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Re: Hurricane Elida

Posted by Rob Lindsay on July 15, 2008, 1:42 am, in reply to "Re: Hurricane Elida"

Here are some solutions to the acronyms you posted. Hopefully not too wordy or complicated!!


GFDL - Geophysical Fluid Dynamics Laboratory.
GFDL's mission is to be a world leader in the production of timely and reliable knowledge and assessments on natural climate variability and anthropogenic changes and in the development of the required earth system models.
GFDL works cooperatively in NOAA to advance its expert assessments of changes in national and global climate through research, improved models, and products.

NOAA - National Oceanic and Atmospheric Administration
The National Oceanic and Atmospheric Administration (NOAA) is a U.S. federal agency focused on the condition of the oceans and the atmosphere.

UKMET - United Kingdom METeorological Agency
Hurricane model forecast (UKMET)

ECMWF - European Centre for Medium-Range Weather Forecasts
An international organisation supported by 31 States. providing operational medium- and extended-range forecasts and a state-of-the-art super-computing facility for scientific research.

HWRF - Hurricane Weather Research and Forecast System

The Weather Research and Forecast system for hurricane prediction, e.g. the HWRFTM, became operational at NCEP in 2007. This advanced hurricane prediction system was developed at the NWS/NCEP's Environmental Modeling Center (EMC) to address the Nation's next generation hurricane forecast problems. The HWRFTM will have the capability to fully address the intensity, structure, and rainfall forecast problems in addition to advancing wave and storm surge forecasts. Also, continued advancements in track prediction will remain an important focus of this prediction system.

The HWRFTM is a high resolution coupled air-sea-land prediction model with a movable nested grid and advanced physics for high resolution. To address the totality of the hurricane forecast problems noted above, the HWRFTM will include coupling to a nested wave model that will eventually be coupled to a dynamic storm surge model. Additionally, the land surface component will also serve as input to hydrology and inundation models to address the hurricane-related inland flooding problem. For initialization of the hurricane core circulation, an advanced data assimilation method was developed at EMC that will make use of real-time airborne Doppler radar data from NOAA's high altitude jet to initialize the three dimensional storm scale structure. The usage of real-time data in the HWRFTM hurricane core, together with the higher resolution of the model, will allow for more accurate hurricane predictions of intensity and structure.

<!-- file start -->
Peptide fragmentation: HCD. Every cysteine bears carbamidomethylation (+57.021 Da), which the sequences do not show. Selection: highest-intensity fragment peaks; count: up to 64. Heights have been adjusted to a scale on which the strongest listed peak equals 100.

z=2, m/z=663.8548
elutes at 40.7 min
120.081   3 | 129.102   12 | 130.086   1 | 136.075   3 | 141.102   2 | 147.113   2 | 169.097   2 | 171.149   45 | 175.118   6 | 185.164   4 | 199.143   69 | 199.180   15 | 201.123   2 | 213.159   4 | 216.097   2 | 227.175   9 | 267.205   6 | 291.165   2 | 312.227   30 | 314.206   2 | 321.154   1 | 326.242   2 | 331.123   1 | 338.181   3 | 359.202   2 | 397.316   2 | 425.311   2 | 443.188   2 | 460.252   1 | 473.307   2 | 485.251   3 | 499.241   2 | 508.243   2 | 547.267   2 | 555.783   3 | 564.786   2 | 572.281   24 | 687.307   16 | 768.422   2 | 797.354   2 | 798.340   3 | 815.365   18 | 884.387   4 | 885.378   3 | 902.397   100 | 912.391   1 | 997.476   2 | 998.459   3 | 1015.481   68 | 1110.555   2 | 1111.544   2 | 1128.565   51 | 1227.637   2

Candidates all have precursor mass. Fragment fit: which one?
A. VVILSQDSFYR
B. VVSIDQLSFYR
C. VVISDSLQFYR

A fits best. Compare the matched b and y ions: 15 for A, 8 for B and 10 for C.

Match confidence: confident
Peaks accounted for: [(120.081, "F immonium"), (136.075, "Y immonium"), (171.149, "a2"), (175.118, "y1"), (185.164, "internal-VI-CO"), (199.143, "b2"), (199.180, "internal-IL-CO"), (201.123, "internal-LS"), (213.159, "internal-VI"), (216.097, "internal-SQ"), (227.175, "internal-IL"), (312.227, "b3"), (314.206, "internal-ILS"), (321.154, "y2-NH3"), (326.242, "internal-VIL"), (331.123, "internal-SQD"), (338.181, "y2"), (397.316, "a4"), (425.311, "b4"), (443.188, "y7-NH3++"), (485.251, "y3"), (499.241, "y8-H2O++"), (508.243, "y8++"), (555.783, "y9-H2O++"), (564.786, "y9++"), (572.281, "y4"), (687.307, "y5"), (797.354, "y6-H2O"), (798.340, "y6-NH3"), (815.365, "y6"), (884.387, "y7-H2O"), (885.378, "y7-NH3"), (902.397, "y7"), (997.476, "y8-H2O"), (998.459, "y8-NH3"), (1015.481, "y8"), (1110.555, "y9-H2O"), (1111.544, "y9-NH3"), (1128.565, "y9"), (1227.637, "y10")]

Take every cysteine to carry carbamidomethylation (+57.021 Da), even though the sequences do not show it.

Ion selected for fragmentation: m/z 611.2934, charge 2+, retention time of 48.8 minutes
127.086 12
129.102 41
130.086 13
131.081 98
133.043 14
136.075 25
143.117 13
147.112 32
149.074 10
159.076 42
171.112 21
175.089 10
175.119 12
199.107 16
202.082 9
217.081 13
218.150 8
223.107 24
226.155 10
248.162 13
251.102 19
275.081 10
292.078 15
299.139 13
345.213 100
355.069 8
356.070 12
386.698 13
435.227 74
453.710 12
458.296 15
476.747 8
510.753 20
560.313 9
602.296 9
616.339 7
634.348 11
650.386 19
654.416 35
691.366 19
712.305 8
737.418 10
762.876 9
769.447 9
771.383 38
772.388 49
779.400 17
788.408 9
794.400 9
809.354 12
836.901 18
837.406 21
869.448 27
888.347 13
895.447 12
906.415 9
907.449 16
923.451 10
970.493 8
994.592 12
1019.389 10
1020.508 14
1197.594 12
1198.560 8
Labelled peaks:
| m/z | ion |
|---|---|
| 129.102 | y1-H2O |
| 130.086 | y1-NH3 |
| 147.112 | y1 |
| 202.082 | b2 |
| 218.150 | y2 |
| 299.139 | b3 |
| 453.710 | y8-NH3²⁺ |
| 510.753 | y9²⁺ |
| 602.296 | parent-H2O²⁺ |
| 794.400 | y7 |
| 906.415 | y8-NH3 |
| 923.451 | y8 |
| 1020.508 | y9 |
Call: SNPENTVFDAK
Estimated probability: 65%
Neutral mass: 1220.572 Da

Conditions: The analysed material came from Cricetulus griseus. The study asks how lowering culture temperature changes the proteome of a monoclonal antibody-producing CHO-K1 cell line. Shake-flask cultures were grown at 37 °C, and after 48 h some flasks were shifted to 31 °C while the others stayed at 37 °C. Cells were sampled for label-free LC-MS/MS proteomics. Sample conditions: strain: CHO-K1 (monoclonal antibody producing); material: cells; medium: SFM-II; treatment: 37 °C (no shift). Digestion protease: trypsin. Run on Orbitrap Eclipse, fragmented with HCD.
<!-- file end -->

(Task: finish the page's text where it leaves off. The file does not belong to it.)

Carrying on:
NOGAPS (U. S.) Navy Operational Global Atmospheric Prediction System
NOGAPS Seven-Day Weather Forecast
U.S. Navy NOGAPS Weather Forecast From the U. S. Navy Operational Global Atmospheric Prediction System
GFS - Unisys Weather: GFS Model Forecasts -
This is a set of contour plots using data from the GFS forecast model. The output fields are consistent with other models so the models can be compared. This model gives forecast information out to 72 hours.

Lower Tropospheric Flow - The flow of air in the lower section of the troposhere

The lowest layer of the atmosphere is called the troposphere. It ranges in thickness from 8km at the poles to 16km over the equator. The troposphere is bounded above by the tropopause, a boundary marked by stable temperatures. Above the troposphere is the stratosphere. Although variations do occur, temperature usually declines with increasing altitude in the troposphere. Hill walkers know that it will be several degrees cooler on the top of a mountain than in the valley below.
The troposphere is denser than the layers of the atmosphere above it (because of the weight compressing it), and it contains up to 75% of the mass of the atmosphere. It is primarily composed of nitrogen (78%) and oxygen (21%) with only small concentrations of other trace gases. Nearly all atmospheric water vapour or moisture is found in the troposphere.
The troposphere is the layer where most of the world's weather takes place. Since temperature decreases with altitude in the troposphere, warm air near the surface of the Earth can readily rise, being less dense than the colder air above it. In fact air molecules can travel to the top of the troposphere and back down again in a just a few days. Such vertical movement or convection of air generates clouds and ultimately rain from the moisture within the air, and gives rise to much of the weather which we experience. The troposphere is capped by the tropopause, a region of stable temperature. Air temperature then begins to rise in the stratosphere. Such a temperature increase prevents much air convection beyond the tropopause, and consequently most weather phenomena, including towering cumulonimbus thunderclouds, are confined to the troposphere.
Sometimes the temperature does not decrease with height in the troposphere, but increases. Such a situation is known as a temperature inversion. Temperature inversions limit or prevent the vertical mixing of air. Such atmospheric stability can lead to air pollution episodes with air pollutants emitted at ground level becoming trapped underneath the temperature inversion.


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